Apollo missions were on a free-return trajectory which limits your initial Lunar orbital insertion inclination close to the Earth-Moon plane. Any orbital inclination change is at that stage rather prohibitive in terms of required delta-v for the Lunar Module both on descent as well as later ascent phase to match Command Module's orbit:
Sketch of a circumlunar free return trajectory (not to scale). Source: Wikipedia on Free return trajectory
Farthest landing from the Lunar equator was during the Apollo 15 mission with its landing site at the Hadley Rille/Apennine Mountains, a bit more than 26° Northern latitude, with Apollo 17 closely following, landing at roughly 20° North in the Taurus-Littrow region. Other Apollo mission all landed a lot closer to the Lunar equator, some at slightly Southern, some at Northern latitudes:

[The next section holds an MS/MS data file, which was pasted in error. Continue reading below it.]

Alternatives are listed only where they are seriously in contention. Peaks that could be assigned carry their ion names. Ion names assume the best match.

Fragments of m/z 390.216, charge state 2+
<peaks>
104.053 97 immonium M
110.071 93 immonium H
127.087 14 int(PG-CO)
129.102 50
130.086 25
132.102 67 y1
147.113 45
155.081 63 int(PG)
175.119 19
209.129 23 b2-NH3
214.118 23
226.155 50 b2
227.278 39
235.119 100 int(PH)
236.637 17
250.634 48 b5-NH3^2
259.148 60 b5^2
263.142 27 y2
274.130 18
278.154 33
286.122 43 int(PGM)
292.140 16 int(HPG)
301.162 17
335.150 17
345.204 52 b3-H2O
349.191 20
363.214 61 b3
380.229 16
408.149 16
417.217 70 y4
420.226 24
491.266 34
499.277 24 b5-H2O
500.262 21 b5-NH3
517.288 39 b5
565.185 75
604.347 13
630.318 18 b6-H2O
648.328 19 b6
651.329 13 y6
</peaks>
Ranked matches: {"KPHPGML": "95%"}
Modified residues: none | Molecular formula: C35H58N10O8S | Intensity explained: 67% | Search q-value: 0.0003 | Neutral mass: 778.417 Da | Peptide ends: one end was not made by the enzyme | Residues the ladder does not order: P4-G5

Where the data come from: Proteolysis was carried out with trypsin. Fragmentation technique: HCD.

Apollo landing sites. Image credit: NASA, Source: Smithsonian National Air & Space Museum
There would be other problems that you mention with landing at the Lunar poles, including surface / contact temperature delta that's a lot more challenging to handle due to surface convection than gaining or losing heat due to radiation alone in vacuum, but the missions were simply not designed for that. One thing that you gain with near-equator landing sites is ability to reuse slight surface rotation in your favor both on landing and liftoff, but more importantly, you also don't have to crank your orbital module's orbit to near polar inclination, which is both time and delta-v consuming.